Malfouf (Stuffed Cabbage) + What Cooking Means to Me
Today I’m sharing malfouf, or stuffed cabbage.
I found myself reading another blogger’s post (which I often do), where he talks about the preservation of grandmother’s recipes. He poses the question of: what if your grandmother hated cooking or wasn’t a very good cook? I come from a long line of excellent cooks, but many others don’t. Their grandmothers cooked, but more so out of traditional gender roles, not because of any passion or desire.
These days, expectations are different. Women choose to spend their time in the kitchen or time away from it. Some women love to cook, but if they don’t, that’s fine too.
I often talk about the increase in takeout, catering and outsourcing of traditional methods that may result in a dying art. But my colleague (can we call each that?) framed it in the way of progress. We, as women, can now individually choose if we want to learn age-old methods or if we want to spend our time doing other things.
For me, cooking is a form of self-expression. It’s also a way for me to access my identity and connect with my background. I love sharing what I learn with you for a few reasons: 1) to tell stories about Syrian people and the way they live and eat so you gain some insight; 2) to evoke nostalgia; 3) to record a culture that has been forever changed by recent crisis.
I also hope you use some Middle Eastern spices and techniques in your cooking, whether traditional or not. But now, you’ll know a bit of background and history and what it means to the people of where it comes from.
Not all women will choose the same path, and that’s why this work is purposeful. Just leave the kitchen work to me!
Now, onto our recipe. Arabs have a certain category of food called mahashi, or stuffed. You can stuff grape leaves, squash, eggplant, onions, swiss chard leaves and many others. Stuffed cabbage (or malfouf) has always been one of my favorites.
Speaking of grandmothers, mine is known for her delicious mahashi. Every time we went to Syria, the first lunch was always a huge portion of stuffed squash. This type of food brings back memories of my grandmother’s extra long dining table in Homs crowded with family.
The stuffing is made by combining ground beef (or lamb), rice and spices. Cabbage (preferably flat leaf) is stemmed and rolled around the stuffing. The stems are cooked with onions, pepper paste and cumin. The bottom of the pot is lined with lamb bones which are covered with the cooked stems and then topped with the rolled cabbage. Water is added to the pot, so the cabbage cooks in the lamb stock for a couple of hours. In the last 30 minutes, you add the tart elements (pomegranate molasses and lemon juice).
The result? SO good. Melt in your mouth, meaty cabbage rolls. They’re so addicting! The quantity I’ve provided is enough to feed an army, so please share your labor of love.
Malfouf (Stuffed Cabbage Rolls)
Delicious rice and meat stuffed cabbage cooked in lamb broth.
When you first get the cabbage, it's not super pliable. You can soften it by placing it in the freezer and thawing the night before assembling. Alternatively, blanch the leaves.
Once the cabbage has finished cooking, be sure to rest for 20-30 minutes before serving so the cabbage rolls absorb the delicious sauce. If you have a platter that's big enough to flip your malfouf, it's preferred. Alternatively scoop the cabbage rolls onto a serving platter.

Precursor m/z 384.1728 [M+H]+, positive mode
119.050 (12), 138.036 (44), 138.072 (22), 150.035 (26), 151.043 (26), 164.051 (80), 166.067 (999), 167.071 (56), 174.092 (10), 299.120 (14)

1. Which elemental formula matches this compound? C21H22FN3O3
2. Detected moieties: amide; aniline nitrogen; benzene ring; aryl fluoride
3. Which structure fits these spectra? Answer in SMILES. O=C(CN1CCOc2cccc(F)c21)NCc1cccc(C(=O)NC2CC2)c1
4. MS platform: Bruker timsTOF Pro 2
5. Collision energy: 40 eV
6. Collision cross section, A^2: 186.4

Prep time: 1 hour
Cook time: 3 hours
1 head of cabbage (preferably flat-leaf), frozen then thawed
2 lbs ground meat (lamb or beef)
2 c medium to short grain rice (Egyptian, Calrose, Jasmine, etc.), rinsed
3 Tbsp ground cumin, divided
4 tsp 7 spices, divided
3 tsp salt, plus more to taste
1 medium onion, chopped
2 Tbsp olive oil
10-12 garlic cloves
1 Tbsp Turkish pepper paste
1 Tbsp tomato paste
2 tsp dried mint
Few grinds black pepper
2 lbs lamb bones
3/4 c lemon juice
1/4 c pomegranate molasses
- Peel the leaves of the cabbage. Remove the stem from each leaf (except the small ones) and cut the leaf in half.
- Make the filling by combining ground meat, rinsed rice, 2 Tbsp cumin, 2 tsp 7 spices, 2 tsp salt and 1/2-3/4c water. Start with 1/2 c water and gradually add more until the filling is quite wet. Put a bit of the filling on the tip of your tongue. If you don't taste the salt, continue adding more until it tastes on the salty side.
- Place about 1 Tbsp of filling on the end of a cabbage leaf. Roll tightly. Trim off the ends for the bigger leaves (optional) and set aside seam side down. Rolled cabbage can be refrigerated or frozen if preparing ahead.
- Chop the stems. Cook with the chopped onion, Turkish pepper paste, tomato paste and 1 tsp salt in a large skillet over medium heat until soft.
- When ready to cook, cover the bottom of a 12 inch pot with the bones. Sprinkle with remaining 7 spices and black pepper and add cooked stems on top. Cover with the rolled cabbage, packing them in tightly in a circular pattern. Add enough water to the pot to almost cover the cabbage rolls. Top with a weight or a heat-proof plate and cover. Bring to a boil over hight heat then reduce to a simmer. Cook until your nail pierces the edge of a cabbage roll, about 2 hours.
- Uncover and add lemon juice and pomegranate molasses. Continue simmering for another 30 minutes. Remove from heat and let the cabbage rolls absorb the sauce for another 30 minutes.
- When ready to serve, press the plate on top of the cabbage rolls and drain the sauce into a medium bowl. Flip the cabbage rolls by placing a serving platter on top of the pot and inverting it (preferred). Alternatively, scoop the cabbage rolls onto a serving platter and serve immediately..
- Malfouf (stuffed cabbage) can be made up to 2 days ahead. Drain the sauce into a medium bowl and store both in the fridge. Before serving, pour the sauce over the cabbage rolls and reheat on the stove.